By Louis Amor, Third Year Zoology
Having seen Pigs Pigs Pigs Pigs Pigs Pigs Pigs only a few weeks prior to this show, I walked into the venue with immense excitement knowing I would probably leave very sweaty and with my ears loudly ringing. This would be the exact state I left in a few hours later!
The evening opened with two fantastically engaging support acts who brought a great energy to a steadily growing crowd. You could not take your eyes off ĠENN’s vocalist, Leona Farrugia, who provided a powerful performance whilst dancing non-stop around the stage. Bonnacons of Doom had a cultist presence and sound to them, with the band all wearing round mirrored masks, reflecting their view of the crowd back at us. The exception, however, was vocalist Kate Smith, dressed up in an elegant purple and gold robe.
It was a short wait before Pigs (x7) kicked off the show with the thunderous ‘Mr Medicine’, a thrilling single from their new album Land of Sleeper. Despite being a short track, the loud, fast paced, and distorted riffs immediately defined the show we were in for. It wasn’t long before the front half of the crowd reciprocated that energy as you would expect them to, pushing and shoving each other.
Despite the frantic disorder of the crowd, there was one man who remained completely in control throughout the show, vocalist Matthew Baty. He is perhaps the most entertaining front man I’ve ever seen. His movements are intense; marching around the stage, throwing his arms, legs, and head around with so much effort it is like he is putting all his power into every move. He also made hilarious chat with the audience between songs, claiming “you have all bought a ticket to the UK’s best value holographic show”.
Whether the band members were actually holograms or not, the energy in that room was definitely real, as crowd surfers were chucked toward the stage and the band continued to belt out head-splitting tracks off their new record. A particular highlight for me was ‘Big Rig’, which starts with a slow, fuzzy but fierce riff which literally shook the room. The pace then picks up suddenly, turning almost punk-esc as Baty yells about the current state of the world and his desire to turn things around for future generations. These bursts of energy are separated by the hard-hitting single line chorus, “This is how we survive”, which was delivered almost hauntingly in places.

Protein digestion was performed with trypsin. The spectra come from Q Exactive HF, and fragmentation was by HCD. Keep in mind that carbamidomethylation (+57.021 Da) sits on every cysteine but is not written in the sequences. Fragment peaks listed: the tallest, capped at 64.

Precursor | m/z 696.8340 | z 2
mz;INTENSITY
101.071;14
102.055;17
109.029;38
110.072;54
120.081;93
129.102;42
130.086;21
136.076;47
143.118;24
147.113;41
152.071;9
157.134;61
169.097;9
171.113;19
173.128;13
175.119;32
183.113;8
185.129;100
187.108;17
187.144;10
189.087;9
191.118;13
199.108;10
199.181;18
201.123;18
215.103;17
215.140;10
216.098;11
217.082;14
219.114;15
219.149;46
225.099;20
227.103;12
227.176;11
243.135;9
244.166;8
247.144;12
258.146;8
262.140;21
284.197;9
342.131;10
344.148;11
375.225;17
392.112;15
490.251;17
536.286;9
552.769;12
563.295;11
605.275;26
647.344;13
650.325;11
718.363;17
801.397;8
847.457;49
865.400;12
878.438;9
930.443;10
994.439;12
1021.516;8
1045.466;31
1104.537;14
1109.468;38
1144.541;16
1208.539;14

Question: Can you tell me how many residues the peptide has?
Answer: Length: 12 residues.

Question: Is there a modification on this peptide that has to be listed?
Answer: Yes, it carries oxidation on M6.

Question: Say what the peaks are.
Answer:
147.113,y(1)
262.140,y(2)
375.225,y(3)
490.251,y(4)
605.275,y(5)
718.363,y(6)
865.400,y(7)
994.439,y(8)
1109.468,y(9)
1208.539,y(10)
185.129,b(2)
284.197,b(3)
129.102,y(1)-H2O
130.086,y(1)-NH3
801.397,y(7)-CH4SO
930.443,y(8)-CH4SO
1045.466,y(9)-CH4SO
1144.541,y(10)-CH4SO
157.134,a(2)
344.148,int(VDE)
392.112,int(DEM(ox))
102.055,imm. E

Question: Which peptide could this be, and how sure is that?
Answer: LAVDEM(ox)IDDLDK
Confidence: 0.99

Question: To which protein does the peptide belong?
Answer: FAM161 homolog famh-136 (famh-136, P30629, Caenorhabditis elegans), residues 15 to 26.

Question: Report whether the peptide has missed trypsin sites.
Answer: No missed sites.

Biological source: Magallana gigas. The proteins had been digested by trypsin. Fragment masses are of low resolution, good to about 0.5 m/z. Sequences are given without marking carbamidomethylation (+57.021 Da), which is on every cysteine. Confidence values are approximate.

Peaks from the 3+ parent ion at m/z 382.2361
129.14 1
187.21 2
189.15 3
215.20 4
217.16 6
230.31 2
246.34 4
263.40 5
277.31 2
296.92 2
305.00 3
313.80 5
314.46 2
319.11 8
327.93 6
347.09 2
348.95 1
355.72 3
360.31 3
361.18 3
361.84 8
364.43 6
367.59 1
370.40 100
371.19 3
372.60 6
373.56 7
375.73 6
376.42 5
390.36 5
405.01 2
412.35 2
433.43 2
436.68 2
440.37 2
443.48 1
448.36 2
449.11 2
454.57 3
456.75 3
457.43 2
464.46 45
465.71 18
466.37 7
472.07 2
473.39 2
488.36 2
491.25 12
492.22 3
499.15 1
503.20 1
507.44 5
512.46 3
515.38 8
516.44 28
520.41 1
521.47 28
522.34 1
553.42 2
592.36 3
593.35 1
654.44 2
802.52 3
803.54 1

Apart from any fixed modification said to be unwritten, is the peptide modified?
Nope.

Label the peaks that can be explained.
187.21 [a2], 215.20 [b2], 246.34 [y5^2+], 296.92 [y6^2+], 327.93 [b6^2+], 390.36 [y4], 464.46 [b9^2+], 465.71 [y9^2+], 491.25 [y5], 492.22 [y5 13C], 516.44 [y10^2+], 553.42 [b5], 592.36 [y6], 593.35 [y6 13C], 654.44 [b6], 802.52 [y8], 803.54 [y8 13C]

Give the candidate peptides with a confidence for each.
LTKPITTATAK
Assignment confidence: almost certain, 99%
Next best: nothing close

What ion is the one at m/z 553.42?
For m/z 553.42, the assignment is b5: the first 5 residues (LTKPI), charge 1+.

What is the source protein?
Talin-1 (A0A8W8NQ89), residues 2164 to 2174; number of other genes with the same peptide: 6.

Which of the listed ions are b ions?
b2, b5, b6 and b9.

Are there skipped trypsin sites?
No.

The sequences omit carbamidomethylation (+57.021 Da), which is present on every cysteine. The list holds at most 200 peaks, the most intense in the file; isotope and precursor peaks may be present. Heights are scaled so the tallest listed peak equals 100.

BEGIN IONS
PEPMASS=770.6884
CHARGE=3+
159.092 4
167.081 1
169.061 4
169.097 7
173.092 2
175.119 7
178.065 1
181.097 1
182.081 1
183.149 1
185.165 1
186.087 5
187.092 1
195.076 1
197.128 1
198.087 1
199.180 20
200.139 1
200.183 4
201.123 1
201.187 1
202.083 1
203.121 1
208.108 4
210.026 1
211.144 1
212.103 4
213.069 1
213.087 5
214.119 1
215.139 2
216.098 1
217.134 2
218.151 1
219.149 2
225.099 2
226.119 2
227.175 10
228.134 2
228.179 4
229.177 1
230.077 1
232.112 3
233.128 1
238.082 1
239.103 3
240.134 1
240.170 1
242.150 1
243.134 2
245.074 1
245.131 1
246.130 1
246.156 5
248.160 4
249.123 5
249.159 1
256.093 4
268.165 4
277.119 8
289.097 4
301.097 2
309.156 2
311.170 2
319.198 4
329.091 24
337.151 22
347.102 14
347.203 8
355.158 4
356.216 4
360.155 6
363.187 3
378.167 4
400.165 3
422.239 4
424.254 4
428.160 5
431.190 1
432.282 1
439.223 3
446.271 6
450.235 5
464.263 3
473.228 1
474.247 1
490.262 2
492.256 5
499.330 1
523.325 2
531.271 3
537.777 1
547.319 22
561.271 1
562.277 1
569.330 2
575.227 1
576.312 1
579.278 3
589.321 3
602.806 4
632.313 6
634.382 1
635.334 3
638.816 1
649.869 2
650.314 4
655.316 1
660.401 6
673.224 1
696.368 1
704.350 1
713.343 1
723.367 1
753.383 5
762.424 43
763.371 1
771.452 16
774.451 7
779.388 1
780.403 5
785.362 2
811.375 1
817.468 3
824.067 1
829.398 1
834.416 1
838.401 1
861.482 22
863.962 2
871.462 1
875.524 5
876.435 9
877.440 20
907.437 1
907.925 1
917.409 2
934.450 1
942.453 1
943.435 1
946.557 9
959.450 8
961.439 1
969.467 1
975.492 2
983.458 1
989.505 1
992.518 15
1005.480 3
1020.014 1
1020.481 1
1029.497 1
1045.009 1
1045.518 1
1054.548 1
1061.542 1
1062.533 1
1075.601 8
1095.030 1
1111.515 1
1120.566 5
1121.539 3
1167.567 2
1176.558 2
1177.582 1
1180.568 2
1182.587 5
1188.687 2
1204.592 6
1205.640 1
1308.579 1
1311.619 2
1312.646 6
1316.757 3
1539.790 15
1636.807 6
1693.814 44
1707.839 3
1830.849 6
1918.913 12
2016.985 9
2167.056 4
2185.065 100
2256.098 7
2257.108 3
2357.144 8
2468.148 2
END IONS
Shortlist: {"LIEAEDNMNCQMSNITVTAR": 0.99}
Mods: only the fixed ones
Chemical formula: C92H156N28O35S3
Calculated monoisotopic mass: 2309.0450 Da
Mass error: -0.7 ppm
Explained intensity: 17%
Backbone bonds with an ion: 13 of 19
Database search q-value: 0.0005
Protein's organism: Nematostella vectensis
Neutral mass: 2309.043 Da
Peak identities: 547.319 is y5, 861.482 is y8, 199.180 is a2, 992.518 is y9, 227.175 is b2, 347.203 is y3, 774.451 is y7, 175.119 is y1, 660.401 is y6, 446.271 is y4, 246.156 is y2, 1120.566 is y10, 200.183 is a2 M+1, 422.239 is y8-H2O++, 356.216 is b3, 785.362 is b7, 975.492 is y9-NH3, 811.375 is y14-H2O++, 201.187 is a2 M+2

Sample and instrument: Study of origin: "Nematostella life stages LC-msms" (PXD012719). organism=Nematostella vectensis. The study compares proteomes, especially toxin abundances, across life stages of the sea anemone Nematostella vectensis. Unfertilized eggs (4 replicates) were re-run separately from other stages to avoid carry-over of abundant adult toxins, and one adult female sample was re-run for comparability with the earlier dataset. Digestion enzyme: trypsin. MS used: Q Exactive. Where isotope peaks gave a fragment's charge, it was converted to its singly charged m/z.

Land of Sleeper is primarily about the dread many of us feel about the future, but seeing these tracks blasted with the passion that the band have for their sound was tremendously uplifting. It felt like both the band and audience were collectively letting their troubles pour out, whether that was through moshing, singing, or just letting the unbelievable sound and energy wash over. Either way, it left the vast majority of the audience with beaming smiles across their faces, everyone was having fun, and in that room that’s all that mattered.
What amazed me the most about this set was the maintenance of energy throughout its entire length. Even when the pace was slowed down, the menacing stage presence of the band and sheer volume of the music made it feel like the room was going to burst with noise at any moment. I particularly felt this during the progressive track ‘The Weatherman’, a ritualistic song during which the band was joined by Kate Smith from the support act Bonnacons of Doom. The tension of this moment of the show made me feel almost claustrophobic, before erupting into the expansive second half, ending with probably my favourite moment of the whole show, the exclamation of “there’s a storm coming!”
Before ending the evening, Baty treated the audience to some fun facts his fellow band mate Adam Ian Sykes had collected about Bristol, most of which were either slightly wrong, or completely false. While it is true Bristol is the “birthplace of Black Beard”, he definitely did not “go on to build the Clifton suspension bridge”.
Featured Image: Louis Amor
Have you ever seen Pigs Pigs Pigs Pigs Pigs Pigs Pigs live?